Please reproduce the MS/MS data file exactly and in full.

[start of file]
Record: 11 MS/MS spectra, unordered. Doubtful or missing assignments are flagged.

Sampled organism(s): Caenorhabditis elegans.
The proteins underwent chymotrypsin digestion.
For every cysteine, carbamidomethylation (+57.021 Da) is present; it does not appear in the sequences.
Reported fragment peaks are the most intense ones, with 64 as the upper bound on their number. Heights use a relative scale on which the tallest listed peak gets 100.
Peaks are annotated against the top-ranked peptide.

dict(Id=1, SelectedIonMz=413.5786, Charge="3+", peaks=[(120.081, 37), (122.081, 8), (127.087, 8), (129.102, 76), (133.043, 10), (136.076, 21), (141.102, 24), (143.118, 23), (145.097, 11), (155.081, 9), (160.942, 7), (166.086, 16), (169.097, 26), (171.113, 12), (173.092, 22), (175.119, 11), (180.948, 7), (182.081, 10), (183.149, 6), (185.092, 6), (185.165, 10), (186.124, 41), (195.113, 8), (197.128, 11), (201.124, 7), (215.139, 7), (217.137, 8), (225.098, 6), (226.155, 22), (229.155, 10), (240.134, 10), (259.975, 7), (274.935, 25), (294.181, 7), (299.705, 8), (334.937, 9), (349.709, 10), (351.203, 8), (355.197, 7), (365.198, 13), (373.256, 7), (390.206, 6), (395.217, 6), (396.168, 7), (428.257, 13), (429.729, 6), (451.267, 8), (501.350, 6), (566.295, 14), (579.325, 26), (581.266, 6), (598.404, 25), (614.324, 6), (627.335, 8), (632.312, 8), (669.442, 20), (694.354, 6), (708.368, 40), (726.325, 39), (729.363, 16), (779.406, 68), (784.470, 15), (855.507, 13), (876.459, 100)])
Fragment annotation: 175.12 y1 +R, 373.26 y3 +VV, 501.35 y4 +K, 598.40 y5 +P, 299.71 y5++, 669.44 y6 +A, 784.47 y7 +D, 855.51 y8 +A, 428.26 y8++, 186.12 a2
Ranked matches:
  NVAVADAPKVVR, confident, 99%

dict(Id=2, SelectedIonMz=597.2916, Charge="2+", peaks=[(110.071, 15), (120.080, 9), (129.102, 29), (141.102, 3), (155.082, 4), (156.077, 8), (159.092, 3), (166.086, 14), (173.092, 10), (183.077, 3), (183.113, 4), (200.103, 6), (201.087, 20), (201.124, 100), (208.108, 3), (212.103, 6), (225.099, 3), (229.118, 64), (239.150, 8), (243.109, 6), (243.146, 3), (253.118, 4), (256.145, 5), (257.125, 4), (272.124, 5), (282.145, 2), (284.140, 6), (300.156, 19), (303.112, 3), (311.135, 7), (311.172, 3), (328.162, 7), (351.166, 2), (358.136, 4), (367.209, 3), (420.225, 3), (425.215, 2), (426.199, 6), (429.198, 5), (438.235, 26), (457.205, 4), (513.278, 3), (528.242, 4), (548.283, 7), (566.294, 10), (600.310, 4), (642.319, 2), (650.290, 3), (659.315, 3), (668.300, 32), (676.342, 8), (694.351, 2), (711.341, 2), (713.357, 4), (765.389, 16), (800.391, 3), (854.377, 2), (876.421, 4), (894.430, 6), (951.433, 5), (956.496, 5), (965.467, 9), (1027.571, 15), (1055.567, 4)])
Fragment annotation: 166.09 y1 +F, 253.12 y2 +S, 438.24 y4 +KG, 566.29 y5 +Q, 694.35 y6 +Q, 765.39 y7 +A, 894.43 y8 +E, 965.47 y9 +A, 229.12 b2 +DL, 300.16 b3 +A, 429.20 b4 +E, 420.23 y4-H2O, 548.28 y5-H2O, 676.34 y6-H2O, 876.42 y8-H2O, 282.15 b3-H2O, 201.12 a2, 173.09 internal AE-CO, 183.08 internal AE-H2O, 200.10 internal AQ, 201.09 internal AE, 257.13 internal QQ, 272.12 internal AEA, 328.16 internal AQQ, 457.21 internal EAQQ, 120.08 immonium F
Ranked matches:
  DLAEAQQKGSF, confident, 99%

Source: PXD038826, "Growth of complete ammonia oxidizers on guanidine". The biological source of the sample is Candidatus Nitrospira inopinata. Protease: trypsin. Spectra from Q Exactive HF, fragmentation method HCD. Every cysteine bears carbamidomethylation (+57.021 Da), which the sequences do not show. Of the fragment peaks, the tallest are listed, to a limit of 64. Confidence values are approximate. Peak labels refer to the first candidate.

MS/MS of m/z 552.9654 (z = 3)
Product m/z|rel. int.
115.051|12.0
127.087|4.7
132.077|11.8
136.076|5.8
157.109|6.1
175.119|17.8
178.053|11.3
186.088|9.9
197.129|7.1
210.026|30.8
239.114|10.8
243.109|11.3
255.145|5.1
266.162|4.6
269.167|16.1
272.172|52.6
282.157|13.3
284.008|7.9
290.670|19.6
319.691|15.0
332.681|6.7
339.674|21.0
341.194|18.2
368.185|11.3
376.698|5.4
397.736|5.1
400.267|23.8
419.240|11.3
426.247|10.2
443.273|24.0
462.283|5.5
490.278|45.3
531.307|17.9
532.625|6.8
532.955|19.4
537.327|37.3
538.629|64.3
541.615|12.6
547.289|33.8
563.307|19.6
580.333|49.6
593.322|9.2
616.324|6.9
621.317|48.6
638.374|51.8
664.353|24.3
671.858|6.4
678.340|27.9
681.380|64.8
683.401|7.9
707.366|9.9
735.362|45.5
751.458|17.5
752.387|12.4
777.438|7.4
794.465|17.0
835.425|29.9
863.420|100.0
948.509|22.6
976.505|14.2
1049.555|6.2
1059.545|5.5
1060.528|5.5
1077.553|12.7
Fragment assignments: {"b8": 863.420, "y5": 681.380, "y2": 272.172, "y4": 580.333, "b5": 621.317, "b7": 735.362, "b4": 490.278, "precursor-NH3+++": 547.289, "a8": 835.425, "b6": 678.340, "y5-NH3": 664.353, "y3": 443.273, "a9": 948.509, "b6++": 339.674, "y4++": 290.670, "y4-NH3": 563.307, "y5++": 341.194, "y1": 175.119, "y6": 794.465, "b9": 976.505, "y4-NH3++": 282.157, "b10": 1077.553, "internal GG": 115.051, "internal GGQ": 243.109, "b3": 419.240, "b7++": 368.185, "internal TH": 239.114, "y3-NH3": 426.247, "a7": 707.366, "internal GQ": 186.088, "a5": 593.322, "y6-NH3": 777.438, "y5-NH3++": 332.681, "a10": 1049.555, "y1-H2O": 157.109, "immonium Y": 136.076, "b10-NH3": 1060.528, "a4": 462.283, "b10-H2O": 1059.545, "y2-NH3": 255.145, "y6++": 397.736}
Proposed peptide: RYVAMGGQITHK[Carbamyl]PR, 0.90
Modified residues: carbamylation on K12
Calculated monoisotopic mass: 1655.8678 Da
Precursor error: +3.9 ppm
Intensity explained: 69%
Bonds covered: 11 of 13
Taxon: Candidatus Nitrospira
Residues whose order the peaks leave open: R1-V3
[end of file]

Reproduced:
Record: 11 MS/MS spectra, unordered. Doubtful or missing assignments are flagged.

Sampled organism(s): Caenorhabditis elegans.
The proteins underwent chymotrypsin digestion.
For every cysteine, carbamidomethylation (+57.021 Da) is present; it does not appear in the sequences.
Reported fragment peaks are the most intense ones, with 64 as the upper bound on their number. Heights use a relative scale on which the tallest listed peak gets 100.
Peaks are annotated against the top-ranked peptide.

dict(Id=1, SelectedIonMz=413.5786, Charge="3+", peaks=[(120.081, 37), (122.081, 8), (127.087, 8), (129.102, 76), (133.043, 10), (136.076, 21), (141.102, 24), (143.118, 23), (145.097, 11), (155.081, 9), (160.942, 7), (166.086, 16), (169.097, 26), (171.113, 12), (173.092, 22), (175.119, 11), (180.948, 7), (182.081, 10), (183.149, 6), (185.092, 6), (185.165, 10), (186.124, 41), (195.113, 8), (197.128, 11), (201.124, 7), (215.139, 7), (217.137, 8), (225.098, 6), (226.155, 22), (229.155, 10), (240.134, 10), (259.975, 7), (274.935, 25), (294.181, 7), (299.705, 8), (334.937, 9), (349.709, 10), (351.203, 8), (355.197, 7), (365.198, 13), (373.256, 7), (390.206, 6), (395.217, 6), (396.168, 7), (428.257, 13), (429.729, 6), (451.267, 8), (501.350, 6), (566.295, 14), (579.325, 26), (581.266, 6), (598.404, 25), (614.324, 6), (627.335, 8), (632.312, 8), (669.442, 20), (694.354, 6), (708.368, 40), (726.325, 39), (729.363, 16), (779.406, 68), (784.470, 15), (855.507, 13), (876.459, 100)])
Fragment annotation: 175.12 y1 +R, 373.26 y3 +VV, 501.35 y4 +K, 598.40 y5 +P, 299.71 y5++, 669.44 y6 +A, 784.47 y7 +D, 855.51 y8 +A, 428.26 y8++, 186.12 a2
Ranked matches:
  NVAVADAPKVVR, confident, 99%

dict(Id=2, SelectedIonMz=597.2916, Charge="2+", peaks=[(110.071, 15), (120.080, 9), (129.102, 29), (141.102, 3), (155.082, 4), (156.077, 8), (159.092, 3), (166.086, 14), (173.092, 10), (183.077, 3), (183.113, 4), (200.103, 6), (201.087, 20), (201.124, 100), (208.108, 3), (212.103, 6), (225.099, 3), (229.118, 64), (239.150, 8), (243.109, 6), (243.146, 3), (253.118, 4), (256.145, 5), (257.125, 4), (272.124, 5), (282.145, 2), (284.140, 6), (300.156, 19), (303.112, 3), (311.135, 7), (311.172, 3), (328.162, 7), (351.166, 2), (358.136, 4), (367.209, 3), (420.225, 3), (425.215, 2), (426.199, 6), (429.198, 5), (438.235, 26), (457.205, 4), (513.278, 3), (528.242, 4), (548.283, 7), (566.294, 10), (600.310, 4), (642.319, 2), (650.290, 3), (659.315, 3), (668.300, 32), (676.342, 8), (694.351, 2), (711.341, 2), (713.357, 4), (765.389, 16), (800.391, 3), (854.377, 2), (876.421, 4), (894.430, 6), (951.433, 5), (956.496, 5), (965.467, 9), (1027.571, 15), (1055.567, 4)])
Fragment annotation: 166.09 y1 +F, 253.12 y2 +S, 438.24 y4 +KG, 566.29 y5 +Q, 694.35 y6 +Q, 765.39 y7 +A, 894.43 y8 +E, 965.47 y9 +A, 229.12 b2 +DL, 300.16 b3 +A, 429.20 b4 +E, 420.23 y4-H2O, 548.28 y5-H2O, 676.34 y6-H2O, 876.42 y8-H2O, 282.15 b3-H2O, 201.12 a2, 173.09 internal AE-CO, 183.08 internal AE-H2O, 200.10 internal AQ, 201.09 internal AE, 257.13 internal QQ, 272.12 internal AEA, 328.16 internal AQQ, 457.21 internal EAQQ, 120.08 immonium F
Ranked matches:
  DLAEAQQKGSF, confident, 99%

Source: PXD038826, "Growth of complete ammonia oxidizers on guanidine". The biological source of the sample is Candidatus Nitrospira inopinata. Protease: trypsin. Spectra from Q Exactive HF, fragmentation method HCD. Every cysteine bears carbamidomethylation (+57.021 Da), which the sequences do not show. Of the fragment peaks, the tallest are listed, to a limit of 64. Confidence values are approximate. Peak labels refer to the first candidate.

MS/MS of m/z 552.9654 (z = 3)
Product m/z|rel. int.
115.051|12.0
127.087|4.7
132.077|11.8
136.076|5.8
157.109|6.1
175.119|17.8
178.053|11.3
186.088|9.9
197.129|7.1
210.026|30.8
239.114|10.8
243.109|11.3
255.145|5.1
266.162|4.6
269.167|16.1
272.172|52.6
282.157|13.3
284.008|7.9
290.670|19.6
319.691|15.0
332.681|6.7
339.674|21.0
341.194|18.2
368.185|11.3
376.698|5.4
397.736|5.1
400.267|23.8
419.240|11.3
426.247|10.2
443.273|24.0
462.283|5.5
490.278|45.3
531.307|17.9
532.625|6.8
532.955|19.4
537.327|37.3
538.629|64.3
541.615|12.6
547.289|33.8
563.307|19.6
580.333|49.6
593.322|9.2
616.324|6.9
621.317|48.6
638.374|51.8
664.353|24.3
671.858|6.4
678.340|27.9
681.380|64.8
683.401|7.9
707.366|9.9
735.362|45.5
751.458|17.5
752.387|12.4
777.438|7.4
794.465|17.0
835.425|29.9
863.420|100.0
948.509|22.6
976.505|14.2
1049.555|6.2
1059.545|5.5
1060.528|5.5
1077.553|12.7
Fragment assignments: {"b8": 863.420, "y5": 681.380, "y2": 272.172, "y4": 580.333, "b5": 621.317, "b7": 735.362, "b4": 490.278, "precursor-NH3+++": 547.289, "a8": 835.425, "b6": 678.340, "y5-NH3": 664.353, "y3": 443.273, "a9": 948.509, "b6++": 339.674, "y4++": 290.670, "y4-NH3": 563.307, "y5++": 341.194, "y1": 175.119, "y6": 794.465, "b9": 976.505, "y4-NH3++": 282.157, "b10": 1077.553, "internal GG": 115.051, "internal GGQ": 243.109, "b3": 419.240, "b7++": 368.185, "internal TH": 239.114, "y3-NH3": 426.247, "a7": 707.366, "internal GQ": 186.088, "a5": 593.322, "y6-NH3": 777.438, "y5-NH3++": 332.681, "a10": 1049.555, "y1-H2O": 157.109, "immonium Y": 136.076, "b10-NH3": 1060.528, "a4": 462.283, "b10-H2O": 1059.545, "y2-NH3": 255.145, "y6++": 397.736}
Proposed peptide: RYVAMGGQITHK[Carbamyl]PR, 0.90
Modified residues: carbamylation on K12
Calculated monoisotopic mass: 1655.8678 Da
Precursor error: +3.9 ppm
Intensity explained: 69%
Bonds covered: 11 of 13
Taxon: Candidatus Nitrospira
Residues whose order the peaks leave open: R1-V3